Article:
Monthly Archives: November 2017

Integrated Literacy: The Workshop Method improved… using Whole-Part-Whole structure.

I’ve been working this year with Steve Peha author of Be a Better Writer. I’ve actually used Steve’s material for many years and knew his book would be an outstanding resource for students and teachers. We’ve been looking at ways to structure curriculum and I can see enormous merit in Steve’s Integrated Literacy as a starting point for conversation about best practice.

The term community of learners is a meaningful descriptor for any group of students.

There is concern among educators that the teaching of literacy has moved away from an holistic approach to a segmented  approach e.g. one hour reading & one hour writing, without highlighting the conceptual links between reading, writing and oral language.

Integrated Literacy is a framework for K-12 instruction that leverages the complementary nature of reading and writing to make learning easier for kids and teaching better for teachers. Steve Peha

Integrated Literacy

Steve explains how Writer’s Workshop and Reader’s Workshop fit well into an integrated literacy approach. Our programs need to provide explicit teaching but there are many approaches to workshops to achieve this.

Workshops clearly have to meet students where they are at, often referred as ‘point of need’. Once assessment has been completed, workshops can be structured using a variety of teaching approaches depending on where a student or group of students are at e.g. modelled, shared, directed, suggested and facilitated.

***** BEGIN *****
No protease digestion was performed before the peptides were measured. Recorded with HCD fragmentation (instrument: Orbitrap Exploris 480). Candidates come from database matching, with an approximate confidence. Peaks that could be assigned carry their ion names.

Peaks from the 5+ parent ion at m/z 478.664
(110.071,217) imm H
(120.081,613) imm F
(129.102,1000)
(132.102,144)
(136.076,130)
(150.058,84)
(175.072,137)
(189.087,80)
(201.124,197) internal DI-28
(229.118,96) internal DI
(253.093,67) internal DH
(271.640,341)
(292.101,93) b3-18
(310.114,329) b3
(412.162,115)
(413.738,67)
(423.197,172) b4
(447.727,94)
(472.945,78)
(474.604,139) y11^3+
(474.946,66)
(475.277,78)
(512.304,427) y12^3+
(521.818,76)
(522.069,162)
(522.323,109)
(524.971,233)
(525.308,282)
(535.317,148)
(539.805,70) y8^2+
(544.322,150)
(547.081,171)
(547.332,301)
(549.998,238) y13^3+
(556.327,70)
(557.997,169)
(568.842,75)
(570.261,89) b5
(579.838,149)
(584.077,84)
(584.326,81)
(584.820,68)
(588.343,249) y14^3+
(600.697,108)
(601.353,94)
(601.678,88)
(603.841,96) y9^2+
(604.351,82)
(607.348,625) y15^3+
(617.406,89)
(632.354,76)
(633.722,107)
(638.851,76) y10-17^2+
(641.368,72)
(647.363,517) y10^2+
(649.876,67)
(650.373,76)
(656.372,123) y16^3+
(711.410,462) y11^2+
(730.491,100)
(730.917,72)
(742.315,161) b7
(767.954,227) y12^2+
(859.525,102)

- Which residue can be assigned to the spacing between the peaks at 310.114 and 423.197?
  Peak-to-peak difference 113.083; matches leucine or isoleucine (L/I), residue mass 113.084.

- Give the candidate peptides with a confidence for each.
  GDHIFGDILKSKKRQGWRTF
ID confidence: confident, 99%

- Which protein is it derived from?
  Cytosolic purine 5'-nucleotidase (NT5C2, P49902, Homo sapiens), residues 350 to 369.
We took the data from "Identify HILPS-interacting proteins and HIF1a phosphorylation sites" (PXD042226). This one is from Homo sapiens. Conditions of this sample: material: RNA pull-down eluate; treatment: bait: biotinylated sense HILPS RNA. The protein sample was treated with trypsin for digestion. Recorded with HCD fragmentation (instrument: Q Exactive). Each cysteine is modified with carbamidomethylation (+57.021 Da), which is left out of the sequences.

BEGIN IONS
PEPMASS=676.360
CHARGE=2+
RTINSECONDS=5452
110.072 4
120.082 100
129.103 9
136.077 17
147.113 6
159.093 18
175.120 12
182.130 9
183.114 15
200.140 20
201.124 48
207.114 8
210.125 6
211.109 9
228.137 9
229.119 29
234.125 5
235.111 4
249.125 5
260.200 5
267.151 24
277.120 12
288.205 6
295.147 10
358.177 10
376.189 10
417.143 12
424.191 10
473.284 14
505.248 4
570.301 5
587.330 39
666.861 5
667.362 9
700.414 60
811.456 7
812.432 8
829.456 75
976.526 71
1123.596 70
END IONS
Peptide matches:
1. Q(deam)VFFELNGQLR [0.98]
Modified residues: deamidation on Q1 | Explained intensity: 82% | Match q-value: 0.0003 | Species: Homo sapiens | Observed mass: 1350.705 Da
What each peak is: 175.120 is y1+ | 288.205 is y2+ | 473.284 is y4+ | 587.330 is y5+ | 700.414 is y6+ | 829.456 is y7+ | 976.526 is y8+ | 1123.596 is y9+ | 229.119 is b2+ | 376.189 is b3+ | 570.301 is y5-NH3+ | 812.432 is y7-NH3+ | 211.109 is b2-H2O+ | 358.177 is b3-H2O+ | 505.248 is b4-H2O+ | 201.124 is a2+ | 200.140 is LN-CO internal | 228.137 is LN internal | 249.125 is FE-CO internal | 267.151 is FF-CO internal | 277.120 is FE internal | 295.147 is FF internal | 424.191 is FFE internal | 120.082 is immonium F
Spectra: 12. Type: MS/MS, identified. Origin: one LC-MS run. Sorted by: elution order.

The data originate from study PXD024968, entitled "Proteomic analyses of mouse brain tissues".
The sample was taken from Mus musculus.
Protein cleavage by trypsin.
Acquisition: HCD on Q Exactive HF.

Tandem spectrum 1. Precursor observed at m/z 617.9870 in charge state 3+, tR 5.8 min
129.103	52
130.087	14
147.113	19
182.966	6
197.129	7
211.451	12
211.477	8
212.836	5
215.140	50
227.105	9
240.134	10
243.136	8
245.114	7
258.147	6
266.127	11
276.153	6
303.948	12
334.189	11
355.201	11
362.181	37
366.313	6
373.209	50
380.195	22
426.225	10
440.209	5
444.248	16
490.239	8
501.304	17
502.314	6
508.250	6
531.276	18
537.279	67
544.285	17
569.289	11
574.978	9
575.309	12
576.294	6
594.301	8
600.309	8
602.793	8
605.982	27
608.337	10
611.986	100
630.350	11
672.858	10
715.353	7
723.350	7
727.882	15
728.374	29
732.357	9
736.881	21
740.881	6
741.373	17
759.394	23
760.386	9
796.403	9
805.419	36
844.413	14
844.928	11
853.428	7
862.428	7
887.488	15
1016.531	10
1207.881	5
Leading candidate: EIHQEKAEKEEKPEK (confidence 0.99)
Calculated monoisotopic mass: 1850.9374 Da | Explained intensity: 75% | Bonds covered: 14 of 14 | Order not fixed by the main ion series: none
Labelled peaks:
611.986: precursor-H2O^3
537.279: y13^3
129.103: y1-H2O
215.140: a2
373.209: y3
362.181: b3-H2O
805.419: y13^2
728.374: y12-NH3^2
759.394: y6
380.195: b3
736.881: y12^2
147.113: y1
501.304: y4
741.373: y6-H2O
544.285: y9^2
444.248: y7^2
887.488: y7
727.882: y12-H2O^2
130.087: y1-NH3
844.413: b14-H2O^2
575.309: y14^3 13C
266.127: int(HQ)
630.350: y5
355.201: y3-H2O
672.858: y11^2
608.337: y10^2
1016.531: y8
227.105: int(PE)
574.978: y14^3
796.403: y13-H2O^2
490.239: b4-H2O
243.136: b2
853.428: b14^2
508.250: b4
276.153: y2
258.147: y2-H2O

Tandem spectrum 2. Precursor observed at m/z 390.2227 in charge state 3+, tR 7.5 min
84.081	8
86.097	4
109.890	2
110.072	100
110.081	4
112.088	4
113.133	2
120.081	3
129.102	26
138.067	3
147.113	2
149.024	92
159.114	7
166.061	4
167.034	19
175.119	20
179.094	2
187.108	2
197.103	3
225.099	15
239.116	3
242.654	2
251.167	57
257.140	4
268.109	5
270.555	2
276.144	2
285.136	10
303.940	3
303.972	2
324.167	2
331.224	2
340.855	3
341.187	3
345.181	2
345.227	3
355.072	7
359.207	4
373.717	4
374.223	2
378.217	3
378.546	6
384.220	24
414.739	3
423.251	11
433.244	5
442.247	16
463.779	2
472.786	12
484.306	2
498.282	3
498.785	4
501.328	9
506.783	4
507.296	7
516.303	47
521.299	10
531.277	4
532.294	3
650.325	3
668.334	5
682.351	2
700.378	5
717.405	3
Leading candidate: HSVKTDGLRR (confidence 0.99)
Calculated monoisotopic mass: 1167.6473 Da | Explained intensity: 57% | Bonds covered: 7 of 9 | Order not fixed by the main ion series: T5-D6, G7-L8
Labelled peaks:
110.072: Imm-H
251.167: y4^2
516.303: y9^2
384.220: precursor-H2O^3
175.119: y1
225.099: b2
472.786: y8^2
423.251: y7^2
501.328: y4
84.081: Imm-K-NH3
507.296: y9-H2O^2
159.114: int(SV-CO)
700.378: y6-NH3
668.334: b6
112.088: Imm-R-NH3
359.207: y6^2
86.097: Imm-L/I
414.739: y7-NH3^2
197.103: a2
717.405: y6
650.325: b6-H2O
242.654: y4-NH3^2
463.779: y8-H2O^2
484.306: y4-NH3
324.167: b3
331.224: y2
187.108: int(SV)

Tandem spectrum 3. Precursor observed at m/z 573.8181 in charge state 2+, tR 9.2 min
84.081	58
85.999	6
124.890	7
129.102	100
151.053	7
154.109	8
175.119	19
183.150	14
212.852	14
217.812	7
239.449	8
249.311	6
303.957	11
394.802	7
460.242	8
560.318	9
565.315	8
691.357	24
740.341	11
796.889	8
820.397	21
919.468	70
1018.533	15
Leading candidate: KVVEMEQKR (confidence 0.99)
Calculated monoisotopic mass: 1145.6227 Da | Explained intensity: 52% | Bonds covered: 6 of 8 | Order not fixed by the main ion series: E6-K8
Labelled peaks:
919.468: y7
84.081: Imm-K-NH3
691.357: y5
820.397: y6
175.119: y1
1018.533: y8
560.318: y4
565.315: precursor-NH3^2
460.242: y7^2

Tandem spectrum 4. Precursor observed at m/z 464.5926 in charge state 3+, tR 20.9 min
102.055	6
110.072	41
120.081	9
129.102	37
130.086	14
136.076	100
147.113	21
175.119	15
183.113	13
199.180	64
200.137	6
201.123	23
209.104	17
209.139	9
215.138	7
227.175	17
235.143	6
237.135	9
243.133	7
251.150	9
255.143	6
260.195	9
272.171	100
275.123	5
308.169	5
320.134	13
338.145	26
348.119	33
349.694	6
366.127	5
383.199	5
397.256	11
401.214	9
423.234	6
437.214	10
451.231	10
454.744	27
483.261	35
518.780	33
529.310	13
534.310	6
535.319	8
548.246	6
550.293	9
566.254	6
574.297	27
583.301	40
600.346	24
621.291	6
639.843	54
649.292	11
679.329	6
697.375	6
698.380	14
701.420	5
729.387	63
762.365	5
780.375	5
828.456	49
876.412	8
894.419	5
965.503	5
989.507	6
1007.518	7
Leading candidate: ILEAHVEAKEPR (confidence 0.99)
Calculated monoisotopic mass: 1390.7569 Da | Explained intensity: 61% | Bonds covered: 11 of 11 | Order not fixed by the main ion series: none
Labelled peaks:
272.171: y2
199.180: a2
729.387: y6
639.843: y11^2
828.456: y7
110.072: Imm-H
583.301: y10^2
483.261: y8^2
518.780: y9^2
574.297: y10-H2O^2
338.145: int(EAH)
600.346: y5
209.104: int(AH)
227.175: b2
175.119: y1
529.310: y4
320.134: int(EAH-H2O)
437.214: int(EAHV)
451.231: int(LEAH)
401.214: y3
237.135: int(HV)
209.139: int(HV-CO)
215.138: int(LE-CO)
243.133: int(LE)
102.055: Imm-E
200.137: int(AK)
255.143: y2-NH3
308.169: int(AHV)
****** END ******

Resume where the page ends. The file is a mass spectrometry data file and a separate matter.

Workshops

Steve’s article explains the elements of a workshop e.g. Lesson, Status, Work, Conferencing and Sharing (Reflection). Read further and Steve explains the different ways to workshop.

The workshop approach requires a detailed curriculum planning guide covering all aspects of writing and reading using our curriculum, the IB-PYP and Inquiry. The planning guide needs to cover the study of genres, strategies and punctuation.

Steve’s book covers: Better Topics, Better Ideas, Better Organisation, Better Voice, Better Words, Better Sentences, Better Punctuation and Better Fiction. ¬†

This approach does not mean students are unable to explore writing and reading themselves, however, it is about ensuring explicit instruction is in the mix. I want students to see the interconnectedness of reading, writing and speaking.

Read like a Writer… Write like a Reader…Read as a Writer…Write as a Reader.

Steve and I are working on a curriculum framework based on the Australian Curriculum incorporating inquiry with links to material which supports explicit teaching within an holistic approach. This may take some time…

Cheers Nina

 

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Yesterday something clicked…The power of modelling!

Yesterday, I was working with children on fraction tasks. They had problems to solve and had to display their understanding in a slide show. They took photos of their work and used many resources, concrete and written to demonstrate their thinking.

Out came the misconceptions which we were able to discuss. Some students said they already knew the answers.  The teacher working with me in the class explained that modelling had two purposes.

They could use modelling to solve a problem or use modelling to demonstrate how they knew the answer to a problem.

As teachers, we know that modelling is important to solve problems, but yesterday highlighted that modelling is crucial to demonstrate something you already know. This combined with sharing their models and modelling their thinking to another student was powerful learning.

Cheers Nina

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